I am not too surprised that he has ended up like this, because the Church in our country has for too long been filled with compromise on essentials, and tolerated error - error which has poisoned the minds of too many Catholics who take secular assumptions as their yardstick in morals, and not Christ and His authoritative teaching, expressed by His Church.God bless this Dominican priest and those who care passionately about the Truth of the Holy Faith to organise and attend a vigil in reparation for Mr Cruddas's inclusion on the list of speakers today at Blackfriars Hall.
But when Blackfriars opens its doors to the public to hear Dr Cruddas, this becomes a different matter. The invitation, although not an awards ceremony, nevertheless takes on the air of an accolade. Out of politeness it is unlikely that Dr Cruddas will be asked serious (however awkward) questions. Instead it is most likely he will leave Blackfriars with a sense of vindication, confirmed in his erroneous position by our silence and misplaced courtesy. Is it inconceivable that he or his supporters may say that he was honoured by an invitation to Blackfriars, where he set forth his positions in a well-received and unchallenged lecture, etc? The false impression given then is that Dr Cruddas truly is what he calls himself: a ‘practising Catholic’. And it is the Catholic in the pew who will suffer - either by being misled into error, or by the scandal this will cause.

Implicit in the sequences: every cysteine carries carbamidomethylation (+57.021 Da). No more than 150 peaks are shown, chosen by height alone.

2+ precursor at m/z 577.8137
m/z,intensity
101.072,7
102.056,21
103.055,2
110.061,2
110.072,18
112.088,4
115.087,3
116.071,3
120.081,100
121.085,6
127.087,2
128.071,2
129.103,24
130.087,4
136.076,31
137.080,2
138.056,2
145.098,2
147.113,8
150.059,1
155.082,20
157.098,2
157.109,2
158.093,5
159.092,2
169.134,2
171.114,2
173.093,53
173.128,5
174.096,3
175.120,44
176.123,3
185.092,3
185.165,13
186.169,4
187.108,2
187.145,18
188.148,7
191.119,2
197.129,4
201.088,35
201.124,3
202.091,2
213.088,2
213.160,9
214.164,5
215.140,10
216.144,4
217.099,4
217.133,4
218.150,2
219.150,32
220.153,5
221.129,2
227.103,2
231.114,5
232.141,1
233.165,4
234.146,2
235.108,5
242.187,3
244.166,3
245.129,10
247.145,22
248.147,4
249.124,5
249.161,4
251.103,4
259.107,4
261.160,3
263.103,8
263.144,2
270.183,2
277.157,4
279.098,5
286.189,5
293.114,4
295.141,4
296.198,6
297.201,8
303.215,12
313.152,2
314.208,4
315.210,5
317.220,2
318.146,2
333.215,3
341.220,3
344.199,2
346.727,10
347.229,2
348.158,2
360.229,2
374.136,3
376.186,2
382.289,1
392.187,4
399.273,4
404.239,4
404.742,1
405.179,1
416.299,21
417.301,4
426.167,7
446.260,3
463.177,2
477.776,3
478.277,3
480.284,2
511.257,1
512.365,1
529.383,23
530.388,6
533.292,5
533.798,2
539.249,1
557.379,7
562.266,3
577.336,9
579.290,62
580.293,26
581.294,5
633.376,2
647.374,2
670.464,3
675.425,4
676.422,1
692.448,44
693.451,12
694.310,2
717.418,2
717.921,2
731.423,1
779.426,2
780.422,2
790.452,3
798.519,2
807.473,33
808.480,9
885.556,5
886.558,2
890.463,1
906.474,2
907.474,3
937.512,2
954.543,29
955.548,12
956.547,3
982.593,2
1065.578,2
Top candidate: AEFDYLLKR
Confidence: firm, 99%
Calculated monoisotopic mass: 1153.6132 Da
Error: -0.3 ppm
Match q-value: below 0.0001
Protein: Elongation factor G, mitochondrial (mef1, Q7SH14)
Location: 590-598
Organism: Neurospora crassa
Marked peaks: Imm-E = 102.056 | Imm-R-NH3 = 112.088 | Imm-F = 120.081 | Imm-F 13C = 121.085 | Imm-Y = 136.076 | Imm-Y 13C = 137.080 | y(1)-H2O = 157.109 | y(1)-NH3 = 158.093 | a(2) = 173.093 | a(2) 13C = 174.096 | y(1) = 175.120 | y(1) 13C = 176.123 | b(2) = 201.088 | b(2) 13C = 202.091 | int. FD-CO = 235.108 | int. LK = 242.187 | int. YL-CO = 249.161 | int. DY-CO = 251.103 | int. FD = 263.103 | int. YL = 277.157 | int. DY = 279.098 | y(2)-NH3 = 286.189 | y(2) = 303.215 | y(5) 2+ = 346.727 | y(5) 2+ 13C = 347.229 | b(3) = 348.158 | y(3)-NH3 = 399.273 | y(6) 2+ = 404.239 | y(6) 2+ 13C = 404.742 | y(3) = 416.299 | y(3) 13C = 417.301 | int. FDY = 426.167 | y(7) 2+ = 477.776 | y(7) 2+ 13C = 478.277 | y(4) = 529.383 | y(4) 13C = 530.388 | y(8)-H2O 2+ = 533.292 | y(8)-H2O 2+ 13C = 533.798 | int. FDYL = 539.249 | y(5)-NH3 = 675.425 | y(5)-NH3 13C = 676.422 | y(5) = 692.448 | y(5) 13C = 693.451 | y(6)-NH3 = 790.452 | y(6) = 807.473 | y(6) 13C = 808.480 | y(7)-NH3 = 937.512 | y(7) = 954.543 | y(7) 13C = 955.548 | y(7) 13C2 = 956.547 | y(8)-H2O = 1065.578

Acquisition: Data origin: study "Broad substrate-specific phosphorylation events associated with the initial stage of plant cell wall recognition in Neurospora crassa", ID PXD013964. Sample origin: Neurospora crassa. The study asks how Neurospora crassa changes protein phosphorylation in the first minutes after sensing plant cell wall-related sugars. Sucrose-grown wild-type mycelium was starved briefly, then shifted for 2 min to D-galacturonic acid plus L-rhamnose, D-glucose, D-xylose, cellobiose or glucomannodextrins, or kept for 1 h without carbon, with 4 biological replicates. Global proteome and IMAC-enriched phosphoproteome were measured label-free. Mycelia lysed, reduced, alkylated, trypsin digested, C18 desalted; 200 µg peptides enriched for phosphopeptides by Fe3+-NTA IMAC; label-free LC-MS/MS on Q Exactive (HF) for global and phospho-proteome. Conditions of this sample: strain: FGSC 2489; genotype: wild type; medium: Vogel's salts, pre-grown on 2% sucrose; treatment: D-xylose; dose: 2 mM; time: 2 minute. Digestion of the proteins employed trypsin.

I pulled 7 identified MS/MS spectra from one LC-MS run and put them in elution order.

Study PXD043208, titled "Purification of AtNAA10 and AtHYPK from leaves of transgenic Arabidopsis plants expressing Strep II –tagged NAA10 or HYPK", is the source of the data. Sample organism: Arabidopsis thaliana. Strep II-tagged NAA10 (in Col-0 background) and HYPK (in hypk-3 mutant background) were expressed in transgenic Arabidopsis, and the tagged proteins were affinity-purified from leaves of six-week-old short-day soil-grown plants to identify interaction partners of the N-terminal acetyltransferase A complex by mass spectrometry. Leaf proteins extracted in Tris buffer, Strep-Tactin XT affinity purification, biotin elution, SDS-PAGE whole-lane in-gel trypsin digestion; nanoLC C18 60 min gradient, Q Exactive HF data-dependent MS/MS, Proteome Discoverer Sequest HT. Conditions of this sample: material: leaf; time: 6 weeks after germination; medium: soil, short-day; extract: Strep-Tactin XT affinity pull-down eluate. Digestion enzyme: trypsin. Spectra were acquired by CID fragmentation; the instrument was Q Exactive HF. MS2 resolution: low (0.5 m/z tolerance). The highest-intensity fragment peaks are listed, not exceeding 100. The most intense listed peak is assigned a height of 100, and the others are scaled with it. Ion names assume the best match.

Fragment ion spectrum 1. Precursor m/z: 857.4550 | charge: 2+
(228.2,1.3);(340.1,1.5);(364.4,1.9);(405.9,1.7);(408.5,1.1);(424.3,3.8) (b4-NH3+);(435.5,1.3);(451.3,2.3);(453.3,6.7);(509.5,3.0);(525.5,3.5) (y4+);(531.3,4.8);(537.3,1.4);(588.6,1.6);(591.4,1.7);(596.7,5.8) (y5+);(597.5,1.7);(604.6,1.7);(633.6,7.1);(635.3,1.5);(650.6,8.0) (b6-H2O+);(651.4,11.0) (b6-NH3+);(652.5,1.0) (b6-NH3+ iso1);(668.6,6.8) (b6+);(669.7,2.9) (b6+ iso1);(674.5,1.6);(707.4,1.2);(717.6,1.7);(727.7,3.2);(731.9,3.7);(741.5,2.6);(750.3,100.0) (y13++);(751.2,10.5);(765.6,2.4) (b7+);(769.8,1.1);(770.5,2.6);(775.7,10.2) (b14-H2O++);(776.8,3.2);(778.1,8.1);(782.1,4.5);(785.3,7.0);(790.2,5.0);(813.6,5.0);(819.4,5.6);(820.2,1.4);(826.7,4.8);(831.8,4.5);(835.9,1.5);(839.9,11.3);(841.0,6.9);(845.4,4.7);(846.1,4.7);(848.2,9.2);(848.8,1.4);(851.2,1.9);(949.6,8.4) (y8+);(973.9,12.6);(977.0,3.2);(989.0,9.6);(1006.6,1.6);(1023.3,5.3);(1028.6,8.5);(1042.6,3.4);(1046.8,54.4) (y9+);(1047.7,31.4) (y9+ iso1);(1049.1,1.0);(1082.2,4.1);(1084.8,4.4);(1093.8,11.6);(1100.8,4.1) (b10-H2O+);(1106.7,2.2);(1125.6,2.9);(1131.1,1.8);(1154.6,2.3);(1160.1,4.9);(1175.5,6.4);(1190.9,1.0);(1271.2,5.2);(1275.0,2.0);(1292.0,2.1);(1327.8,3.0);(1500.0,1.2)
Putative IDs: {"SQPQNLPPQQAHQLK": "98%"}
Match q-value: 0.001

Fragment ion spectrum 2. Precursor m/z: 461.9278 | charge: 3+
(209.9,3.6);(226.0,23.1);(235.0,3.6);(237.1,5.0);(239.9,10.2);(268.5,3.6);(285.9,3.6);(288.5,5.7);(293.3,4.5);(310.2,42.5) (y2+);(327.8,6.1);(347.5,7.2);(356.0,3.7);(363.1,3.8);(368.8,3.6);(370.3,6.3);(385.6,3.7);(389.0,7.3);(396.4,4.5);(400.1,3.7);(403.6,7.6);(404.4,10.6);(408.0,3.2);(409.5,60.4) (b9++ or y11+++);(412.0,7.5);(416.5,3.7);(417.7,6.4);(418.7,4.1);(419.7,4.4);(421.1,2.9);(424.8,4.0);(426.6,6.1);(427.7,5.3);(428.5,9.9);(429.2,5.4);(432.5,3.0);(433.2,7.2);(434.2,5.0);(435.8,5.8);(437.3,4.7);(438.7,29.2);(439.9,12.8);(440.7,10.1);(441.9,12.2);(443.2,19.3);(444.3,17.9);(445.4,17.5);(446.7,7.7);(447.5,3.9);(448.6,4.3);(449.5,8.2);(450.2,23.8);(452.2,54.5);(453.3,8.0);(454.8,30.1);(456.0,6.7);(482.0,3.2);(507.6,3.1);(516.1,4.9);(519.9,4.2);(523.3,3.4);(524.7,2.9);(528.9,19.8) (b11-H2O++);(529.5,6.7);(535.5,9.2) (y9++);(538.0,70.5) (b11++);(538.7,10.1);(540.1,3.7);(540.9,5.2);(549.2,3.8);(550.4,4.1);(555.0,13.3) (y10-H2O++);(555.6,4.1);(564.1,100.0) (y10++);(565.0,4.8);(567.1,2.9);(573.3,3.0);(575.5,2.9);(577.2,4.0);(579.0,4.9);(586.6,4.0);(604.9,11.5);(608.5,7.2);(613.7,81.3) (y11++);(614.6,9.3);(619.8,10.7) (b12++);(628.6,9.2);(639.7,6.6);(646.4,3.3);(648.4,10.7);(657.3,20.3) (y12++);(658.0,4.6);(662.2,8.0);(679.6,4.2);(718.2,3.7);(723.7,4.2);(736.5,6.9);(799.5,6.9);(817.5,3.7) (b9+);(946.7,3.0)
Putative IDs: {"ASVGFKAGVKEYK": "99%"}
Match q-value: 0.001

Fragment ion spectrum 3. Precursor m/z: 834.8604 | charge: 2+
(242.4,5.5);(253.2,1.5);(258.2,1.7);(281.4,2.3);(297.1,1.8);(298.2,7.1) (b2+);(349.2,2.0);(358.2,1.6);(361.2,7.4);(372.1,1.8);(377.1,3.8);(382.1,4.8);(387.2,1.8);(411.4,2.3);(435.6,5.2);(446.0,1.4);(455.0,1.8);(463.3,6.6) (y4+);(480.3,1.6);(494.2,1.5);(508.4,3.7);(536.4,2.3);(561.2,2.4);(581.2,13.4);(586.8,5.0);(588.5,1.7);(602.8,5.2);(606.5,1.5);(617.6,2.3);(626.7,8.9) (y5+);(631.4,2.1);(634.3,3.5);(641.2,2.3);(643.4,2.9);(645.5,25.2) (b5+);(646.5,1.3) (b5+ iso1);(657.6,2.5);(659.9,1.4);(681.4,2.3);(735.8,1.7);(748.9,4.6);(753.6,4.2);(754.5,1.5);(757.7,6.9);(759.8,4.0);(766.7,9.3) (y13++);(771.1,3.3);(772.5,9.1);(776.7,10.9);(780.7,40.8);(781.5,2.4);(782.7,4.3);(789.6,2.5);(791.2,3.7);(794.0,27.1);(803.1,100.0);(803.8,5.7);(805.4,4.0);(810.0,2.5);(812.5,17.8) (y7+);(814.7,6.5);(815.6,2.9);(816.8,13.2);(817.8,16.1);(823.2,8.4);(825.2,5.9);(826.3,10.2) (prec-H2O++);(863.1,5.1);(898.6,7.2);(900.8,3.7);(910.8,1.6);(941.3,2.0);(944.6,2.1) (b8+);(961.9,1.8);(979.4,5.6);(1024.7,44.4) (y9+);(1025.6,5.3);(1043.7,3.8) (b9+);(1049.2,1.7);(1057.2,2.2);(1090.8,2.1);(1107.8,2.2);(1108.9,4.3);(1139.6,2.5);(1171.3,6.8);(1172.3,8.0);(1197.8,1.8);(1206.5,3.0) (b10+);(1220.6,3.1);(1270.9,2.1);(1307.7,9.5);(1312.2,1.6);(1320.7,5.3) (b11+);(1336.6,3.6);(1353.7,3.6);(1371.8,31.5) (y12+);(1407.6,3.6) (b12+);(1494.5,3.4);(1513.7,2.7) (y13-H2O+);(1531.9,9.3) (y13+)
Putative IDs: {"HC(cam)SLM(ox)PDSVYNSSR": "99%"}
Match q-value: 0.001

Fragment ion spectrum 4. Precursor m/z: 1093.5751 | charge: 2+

At the heart of this, I wonder why Dr Cruddas in particular was invited by the Las Casas Institute? There are many MPs to invite, so the reason is unlikely to be his membership of the Commons. I hazard that it is his Catholicism and perhaps his affiliation to the Labour Party. But, as I have said above, his distorted understanding of the Catholic Faith is a scandal because he is a public figure. There seems to be an assumption in this country that to be Catholic is to be Labour. This naivete reached a nadir in the fawning displayed by our Church over that most reprehensible couple Tony and Cherie Blair. In Mr Blair’s case, I cannot understand how he could be received into the Church without a public abjuration of his erroneous beliefs and practices - for example, his own voting record on abortion. These were errors he committed before he became a Catholic, but they were in the public sphere, and his reception as a Catholic without any recantation is a continuing scandal.
The Church must remember that her one Lord and Spouse is Jesus Christ, and not hurry to jump into bed blithely and blindly with any political party or establishment. It is such ‘promiscuity’ which infects us, infects our faith, and makes the Church weak, sick and compromised.